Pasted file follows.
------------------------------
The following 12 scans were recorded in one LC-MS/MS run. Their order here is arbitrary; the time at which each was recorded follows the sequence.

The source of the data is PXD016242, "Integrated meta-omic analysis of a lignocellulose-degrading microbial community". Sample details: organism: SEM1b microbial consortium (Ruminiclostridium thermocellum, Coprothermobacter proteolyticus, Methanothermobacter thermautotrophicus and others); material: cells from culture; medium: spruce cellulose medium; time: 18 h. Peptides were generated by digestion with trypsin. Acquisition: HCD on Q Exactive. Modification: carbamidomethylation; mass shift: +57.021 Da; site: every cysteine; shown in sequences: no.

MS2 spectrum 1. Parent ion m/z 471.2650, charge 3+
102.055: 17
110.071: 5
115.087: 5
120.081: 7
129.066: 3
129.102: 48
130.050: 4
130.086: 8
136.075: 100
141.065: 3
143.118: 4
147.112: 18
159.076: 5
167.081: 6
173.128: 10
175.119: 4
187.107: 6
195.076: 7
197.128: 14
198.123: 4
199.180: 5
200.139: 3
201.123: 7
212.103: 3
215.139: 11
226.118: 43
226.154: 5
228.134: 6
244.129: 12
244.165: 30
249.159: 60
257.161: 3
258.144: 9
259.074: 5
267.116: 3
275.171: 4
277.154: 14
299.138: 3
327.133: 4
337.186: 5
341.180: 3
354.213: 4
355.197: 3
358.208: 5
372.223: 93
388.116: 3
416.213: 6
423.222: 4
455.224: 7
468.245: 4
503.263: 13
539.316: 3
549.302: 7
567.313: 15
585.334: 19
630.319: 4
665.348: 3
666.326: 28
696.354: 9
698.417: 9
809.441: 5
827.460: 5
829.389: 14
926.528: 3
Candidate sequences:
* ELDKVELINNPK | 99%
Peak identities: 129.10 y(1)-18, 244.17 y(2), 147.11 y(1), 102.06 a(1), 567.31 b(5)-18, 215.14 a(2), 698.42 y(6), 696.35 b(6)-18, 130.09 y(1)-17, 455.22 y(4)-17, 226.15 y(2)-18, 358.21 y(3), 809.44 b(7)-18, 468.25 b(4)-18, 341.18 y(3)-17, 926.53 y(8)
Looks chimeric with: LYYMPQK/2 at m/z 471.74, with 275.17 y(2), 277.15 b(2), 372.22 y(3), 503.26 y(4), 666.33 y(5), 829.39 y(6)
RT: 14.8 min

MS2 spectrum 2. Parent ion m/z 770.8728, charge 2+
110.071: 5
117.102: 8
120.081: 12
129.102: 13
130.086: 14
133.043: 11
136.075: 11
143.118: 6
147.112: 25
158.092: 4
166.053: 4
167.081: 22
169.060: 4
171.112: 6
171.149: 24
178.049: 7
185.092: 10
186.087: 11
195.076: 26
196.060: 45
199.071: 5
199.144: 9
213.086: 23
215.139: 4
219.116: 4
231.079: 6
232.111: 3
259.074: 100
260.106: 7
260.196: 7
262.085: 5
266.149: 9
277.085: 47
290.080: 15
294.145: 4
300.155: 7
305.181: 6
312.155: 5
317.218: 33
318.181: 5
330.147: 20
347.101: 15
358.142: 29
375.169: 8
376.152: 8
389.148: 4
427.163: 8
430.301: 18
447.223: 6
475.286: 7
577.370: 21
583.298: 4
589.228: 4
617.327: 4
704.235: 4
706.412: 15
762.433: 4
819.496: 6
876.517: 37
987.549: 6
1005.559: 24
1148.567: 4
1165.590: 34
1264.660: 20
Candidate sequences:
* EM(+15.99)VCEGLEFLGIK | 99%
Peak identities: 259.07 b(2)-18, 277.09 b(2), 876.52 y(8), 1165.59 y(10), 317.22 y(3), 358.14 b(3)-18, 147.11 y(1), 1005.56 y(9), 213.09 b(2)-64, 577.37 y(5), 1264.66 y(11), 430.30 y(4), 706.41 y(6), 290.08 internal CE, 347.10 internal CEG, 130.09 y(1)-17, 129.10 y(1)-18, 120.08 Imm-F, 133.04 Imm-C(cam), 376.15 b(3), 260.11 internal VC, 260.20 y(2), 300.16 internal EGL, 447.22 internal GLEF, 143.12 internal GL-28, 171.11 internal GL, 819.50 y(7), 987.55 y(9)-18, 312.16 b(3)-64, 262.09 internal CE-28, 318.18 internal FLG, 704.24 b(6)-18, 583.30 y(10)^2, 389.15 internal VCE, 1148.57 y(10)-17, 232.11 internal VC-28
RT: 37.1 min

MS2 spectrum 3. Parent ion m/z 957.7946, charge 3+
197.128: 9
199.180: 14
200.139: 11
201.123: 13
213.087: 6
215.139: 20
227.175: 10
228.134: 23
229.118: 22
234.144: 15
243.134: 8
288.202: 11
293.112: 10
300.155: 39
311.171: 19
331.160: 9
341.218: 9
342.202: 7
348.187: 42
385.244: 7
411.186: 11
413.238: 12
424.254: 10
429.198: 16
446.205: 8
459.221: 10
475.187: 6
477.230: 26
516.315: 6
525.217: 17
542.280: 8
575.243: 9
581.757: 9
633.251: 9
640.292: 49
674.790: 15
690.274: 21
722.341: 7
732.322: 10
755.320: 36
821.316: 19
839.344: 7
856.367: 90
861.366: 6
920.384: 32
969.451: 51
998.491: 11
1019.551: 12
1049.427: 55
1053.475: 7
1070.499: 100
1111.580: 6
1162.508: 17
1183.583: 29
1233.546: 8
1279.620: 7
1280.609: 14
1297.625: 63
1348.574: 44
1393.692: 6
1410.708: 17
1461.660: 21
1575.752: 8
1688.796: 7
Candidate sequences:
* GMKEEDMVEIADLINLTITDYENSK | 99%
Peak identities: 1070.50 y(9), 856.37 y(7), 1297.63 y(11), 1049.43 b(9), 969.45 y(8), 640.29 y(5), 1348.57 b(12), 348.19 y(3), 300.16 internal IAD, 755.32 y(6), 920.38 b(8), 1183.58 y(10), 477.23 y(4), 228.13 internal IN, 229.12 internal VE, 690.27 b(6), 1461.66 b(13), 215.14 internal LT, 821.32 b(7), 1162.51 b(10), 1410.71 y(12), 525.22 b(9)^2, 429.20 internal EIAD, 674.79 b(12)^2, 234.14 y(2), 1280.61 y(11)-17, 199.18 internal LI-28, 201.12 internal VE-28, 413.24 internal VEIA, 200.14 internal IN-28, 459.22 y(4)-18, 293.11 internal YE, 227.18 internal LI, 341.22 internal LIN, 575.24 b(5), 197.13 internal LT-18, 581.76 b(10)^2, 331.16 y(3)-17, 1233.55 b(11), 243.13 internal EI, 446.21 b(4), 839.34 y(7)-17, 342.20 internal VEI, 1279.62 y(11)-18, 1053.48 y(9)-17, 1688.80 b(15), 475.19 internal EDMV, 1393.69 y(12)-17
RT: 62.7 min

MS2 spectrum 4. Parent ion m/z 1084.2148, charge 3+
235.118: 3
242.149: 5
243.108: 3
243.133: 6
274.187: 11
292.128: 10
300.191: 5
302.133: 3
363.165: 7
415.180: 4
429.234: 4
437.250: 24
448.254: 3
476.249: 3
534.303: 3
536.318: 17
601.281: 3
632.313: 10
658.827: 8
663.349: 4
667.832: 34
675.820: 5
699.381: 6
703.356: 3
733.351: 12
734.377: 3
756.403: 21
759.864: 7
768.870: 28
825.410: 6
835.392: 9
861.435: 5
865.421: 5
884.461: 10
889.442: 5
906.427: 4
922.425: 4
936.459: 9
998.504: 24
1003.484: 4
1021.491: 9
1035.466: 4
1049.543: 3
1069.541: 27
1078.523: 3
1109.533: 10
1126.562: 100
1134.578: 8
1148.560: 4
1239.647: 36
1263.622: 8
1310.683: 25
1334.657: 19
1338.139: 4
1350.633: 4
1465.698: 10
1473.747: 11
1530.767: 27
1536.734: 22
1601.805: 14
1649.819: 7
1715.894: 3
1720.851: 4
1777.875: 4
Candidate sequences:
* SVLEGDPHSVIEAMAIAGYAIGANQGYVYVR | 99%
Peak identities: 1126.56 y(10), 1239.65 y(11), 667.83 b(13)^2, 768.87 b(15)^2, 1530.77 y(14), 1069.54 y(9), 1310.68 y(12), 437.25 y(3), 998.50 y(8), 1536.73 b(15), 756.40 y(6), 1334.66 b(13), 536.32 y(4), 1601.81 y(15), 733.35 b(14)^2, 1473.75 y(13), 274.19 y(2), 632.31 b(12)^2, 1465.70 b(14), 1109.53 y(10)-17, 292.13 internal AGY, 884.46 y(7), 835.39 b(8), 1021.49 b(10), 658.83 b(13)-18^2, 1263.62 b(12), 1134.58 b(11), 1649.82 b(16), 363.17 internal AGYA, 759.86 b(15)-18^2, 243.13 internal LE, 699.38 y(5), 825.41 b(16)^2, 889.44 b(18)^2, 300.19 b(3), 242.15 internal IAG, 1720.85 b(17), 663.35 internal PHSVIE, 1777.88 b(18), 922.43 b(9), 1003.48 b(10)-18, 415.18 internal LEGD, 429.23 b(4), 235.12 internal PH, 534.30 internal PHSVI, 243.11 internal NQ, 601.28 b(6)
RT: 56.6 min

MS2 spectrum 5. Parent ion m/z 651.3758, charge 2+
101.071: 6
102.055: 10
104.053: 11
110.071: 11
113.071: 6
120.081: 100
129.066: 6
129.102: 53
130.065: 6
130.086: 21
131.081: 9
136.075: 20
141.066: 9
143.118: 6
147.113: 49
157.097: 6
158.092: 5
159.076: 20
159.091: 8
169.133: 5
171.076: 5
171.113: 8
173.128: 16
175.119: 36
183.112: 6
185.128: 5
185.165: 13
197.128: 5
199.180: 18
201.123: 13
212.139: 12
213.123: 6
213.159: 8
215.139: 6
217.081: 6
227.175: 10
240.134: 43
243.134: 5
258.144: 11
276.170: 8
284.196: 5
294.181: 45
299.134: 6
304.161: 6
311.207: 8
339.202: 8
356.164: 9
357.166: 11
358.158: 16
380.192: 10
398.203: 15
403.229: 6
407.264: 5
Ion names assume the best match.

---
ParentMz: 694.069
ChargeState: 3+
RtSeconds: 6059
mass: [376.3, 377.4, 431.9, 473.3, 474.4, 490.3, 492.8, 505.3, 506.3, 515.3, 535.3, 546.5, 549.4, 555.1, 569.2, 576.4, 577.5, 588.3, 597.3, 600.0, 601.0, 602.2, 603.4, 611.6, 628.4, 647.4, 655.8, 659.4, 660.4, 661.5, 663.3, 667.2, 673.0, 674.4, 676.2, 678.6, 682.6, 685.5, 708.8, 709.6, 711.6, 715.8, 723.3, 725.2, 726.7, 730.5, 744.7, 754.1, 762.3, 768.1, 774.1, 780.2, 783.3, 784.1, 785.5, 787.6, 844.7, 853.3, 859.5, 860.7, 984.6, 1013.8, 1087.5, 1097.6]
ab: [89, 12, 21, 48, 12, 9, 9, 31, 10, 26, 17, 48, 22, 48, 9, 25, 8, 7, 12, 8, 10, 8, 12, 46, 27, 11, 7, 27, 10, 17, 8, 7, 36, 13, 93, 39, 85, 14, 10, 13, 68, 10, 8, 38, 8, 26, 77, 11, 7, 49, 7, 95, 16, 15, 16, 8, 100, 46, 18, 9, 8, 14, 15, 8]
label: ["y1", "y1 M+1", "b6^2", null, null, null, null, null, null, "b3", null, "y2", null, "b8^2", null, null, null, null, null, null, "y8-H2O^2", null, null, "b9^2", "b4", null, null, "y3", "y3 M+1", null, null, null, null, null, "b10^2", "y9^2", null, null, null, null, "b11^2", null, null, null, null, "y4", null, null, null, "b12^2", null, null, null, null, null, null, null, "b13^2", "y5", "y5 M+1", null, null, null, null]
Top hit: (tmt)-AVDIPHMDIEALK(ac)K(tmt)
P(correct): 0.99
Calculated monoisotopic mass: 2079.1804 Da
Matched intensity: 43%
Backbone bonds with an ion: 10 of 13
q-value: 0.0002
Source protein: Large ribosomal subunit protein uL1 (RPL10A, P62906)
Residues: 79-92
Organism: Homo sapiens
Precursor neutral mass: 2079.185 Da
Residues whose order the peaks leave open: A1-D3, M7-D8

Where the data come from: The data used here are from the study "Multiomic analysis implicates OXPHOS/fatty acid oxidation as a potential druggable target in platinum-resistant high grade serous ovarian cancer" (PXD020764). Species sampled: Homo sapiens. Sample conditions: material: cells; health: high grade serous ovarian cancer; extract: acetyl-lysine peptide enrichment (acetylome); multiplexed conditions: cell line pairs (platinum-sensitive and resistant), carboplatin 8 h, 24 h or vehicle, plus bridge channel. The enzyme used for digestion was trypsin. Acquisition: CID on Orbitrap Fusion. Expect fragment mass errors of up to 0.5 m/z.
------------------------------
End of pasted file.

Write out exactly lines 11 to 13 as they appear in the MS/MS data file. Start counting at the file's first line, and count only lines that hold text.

130.086: 8
136.075: 100
141.065: 3